At first glance, the year-old group photo looked like countless others. Eleven men on hockey ice surrounding a large championship trophy. Broad smiles and grins.
Your eyes flick to the first face on the left. The hockey man with the familiar wry look. The one with the oldest face but standing erect when everyone else is slouched over the Clark Cup, which goes to the Tier 1 junior team that wins the USHL championship.
The faces in the photo aren’t identified but if you’re a University of Maine fan you’d recognize two: The senior citizen is Grant Standbrook and the joyous one in the middle is Jimmy Montgomery, minus the hair he had as Maine’s captain in 1993.
What, you thought Standbrook had retired to his winter home in Florida? So he’s 74 years old. So what? Montgomery, head coach of the Dubuque Fighting Saints, lured Standbrook to Iowa last year to help him whenever it fit his schedule. Gave Standbrook a title, too. Goaltender consultant, which sounds a bit formal, considering he’s been called the Zen Master or Yoda to Shawn Walsh’s Luke Skywalker or Darth Vader, depending if you were a fan of the late Maine head coach or not.
As Maine prepares to play Minnesota-Duluth in the NCAA hockey regionals in Worcester, Mass, take a moment to remember the architect of 10 Maine teams that advanced to the Frozen Four, winning national titles in 1993 and 1999.
Standbrook was the man with the gift of finding and getting hockey players who would flourish under Walsh’s sometimes mercurial way of pushing their hot buttons to motivate. He found players that took Tim Whitehead-coached Maine teams to the Frozen Four four times, the last time in 2007.
Standbrook was Walsh’s associate and one of his best friends. He was the good cop to Walsh’s bad cop. They were a team like few others in college hockey.
After Walsh died from cancer in 2001, Standbrook stayed for another five or six years assisting Whitehead, the man who became Maine’s next head coach.
Then he was done, leaving behind a coaching career at Maine that spanned nearly 20 years. He’s been gone long enough that his fingerprints on the program are harder to find. But not the memories left behind.
At the team hotel in Cambridge, Mass., last weekend during the Hockey East tournament, longtime Maine fans sat in the lobby and told Standbrook stories. Like back in the early 1990s when Walsh had switched goalies during the middle of a period at the old Boston Garden, sending Garth Snow in to replace Mike Dunham.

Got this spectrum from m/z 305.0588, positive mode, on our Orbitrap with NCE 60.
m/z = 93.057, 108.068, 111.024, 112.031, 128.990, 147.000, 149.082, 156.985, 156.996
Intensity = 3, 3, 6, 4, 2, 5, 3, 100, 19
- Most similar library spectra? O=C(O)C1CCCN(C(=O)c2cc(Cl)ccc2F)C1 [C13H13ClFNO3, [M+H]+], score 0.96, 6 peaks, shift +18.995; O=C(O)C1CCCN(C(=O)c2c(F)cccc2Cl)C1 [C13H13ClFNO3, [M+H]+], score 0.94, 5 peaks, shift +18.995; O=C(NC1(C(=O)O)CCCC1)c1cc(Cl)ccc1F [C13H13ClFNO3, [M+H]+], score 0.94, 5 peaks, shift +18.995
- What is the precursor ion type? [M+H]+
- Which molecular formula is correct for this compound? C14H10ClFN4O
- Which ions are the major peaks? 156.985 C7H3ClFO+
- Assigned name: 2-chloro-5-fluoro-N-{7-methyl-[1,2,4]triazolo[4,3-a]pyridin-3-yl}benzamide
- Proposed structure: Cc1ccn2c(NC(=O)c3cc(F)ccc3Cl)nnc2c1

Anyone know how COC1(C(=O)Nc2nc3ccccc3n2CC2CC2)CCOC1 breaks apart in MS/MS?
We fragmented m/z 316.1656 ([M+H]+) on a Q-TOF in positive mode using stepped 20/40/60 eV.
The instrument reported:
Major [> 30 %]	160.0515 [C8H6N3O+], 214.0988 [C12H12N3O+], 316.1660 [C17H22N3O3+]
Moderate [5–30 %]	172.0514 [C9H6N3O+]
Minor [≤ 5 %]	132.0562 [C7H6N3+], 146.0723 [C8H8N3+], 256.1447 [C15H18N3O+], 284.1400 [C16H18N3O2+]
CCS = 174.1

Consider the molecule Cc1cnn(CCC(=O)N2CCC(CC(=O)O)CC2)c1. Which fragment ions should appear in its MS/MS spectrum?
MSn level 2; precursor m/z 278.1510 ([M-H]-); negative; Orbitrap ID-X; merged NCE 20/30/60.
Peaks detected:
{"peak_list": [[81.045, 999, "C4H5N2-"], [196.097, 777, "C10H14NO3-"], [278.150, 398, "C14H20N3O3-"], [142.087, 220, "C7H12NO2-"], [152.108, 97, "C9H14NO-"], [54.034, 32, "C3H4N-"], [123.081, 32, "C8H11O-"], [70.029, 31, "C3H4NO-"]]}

Afterward, Standbrook played the fixer, huddling with Dunham’s mother and father separately, assuring them that Walsh had confidence in their son.
Later, of course, Walsh made the same switch with much higher stakes. Snow went in for Dunham to start the third period of the 1993 national championship game. Maine trailed, 4-2.
Montgomery then scored three straight goals, all assisted by Paul Kariya. Maine beat Lake Superior State. It was Montgomery who called his old coach last year to help stiffen the Fighting Saints’ defense. Standbrook is still on call.
A couple of years after the 1993 championship, Standbrook recruited goalie Alfie Michaud off a reservation in Manitoba. As the story goes, Michaud believed the medicine man had put a spell on him and his play suffered. Standbrook fixed things, supposedly with a visit. With Michaud in goal, Maine won the 1999 national championship.
He found forward Tom Reimann, a gifted skater with poor grades. While other schools took a pass, Standbrook discovered Reimann had a learning disability. Standbrook overcame a learning disability. Reimann played on the Maine team that lost to Minnesota in the Frozen Four final some six months after Walsh died.
Standbrook found Dustin Penner, an unheralded big forward who was playing at Minot State University-Bottineau in North Dakota.
Standbrook didn’t know Penner existed until seeing him at a summer tournament. Penner, according to the story Standbrook loves to tell, didn’t know the University of Maine had a hockey team.
Penner scored the winning goal for Maine in the semifinals of the 2004 Frozen Four in Boston. He hoisted the Stanley Cup a few years later, playing for Anaheim.
Penner doesn’t shy away from what he believes to be a hard truth: If Standbrook hadn’t discovered him, he’d be pumping gas in his hometown of Winkler, Manitoba.
In 2002, the Maine Campus newspaper published an April Fool’s story. Standbrook got promises from Paul, Steve and Martin Kariya that he’d get first crack at recruiting their children to play hockey.
Standbrook still follows the Black Bears.
As another story was told, Standbrook had a problem picking up a game feed at his home in Naples, Fla., during the Merrimack-Maine Hockey East quarterfinals two weekends ago. Standbrook called someone back north who was watching the game and got the details relayed to him over the phone in real time.
I called him Thursday afternoon. He was rushed. He and his wife, Joy, were moving. Stuff was in his car for a trip across town, the car was running and Joy was waiting. Call me back, he said. They must have been moving more things. We didn’t get the chance Thursday night to play catch-up.
He’s 74. His life in hockey may have slowed, but it hasn’t stopped.
Staff Writer Steve Solloway can be contacted at 791-6412 or at: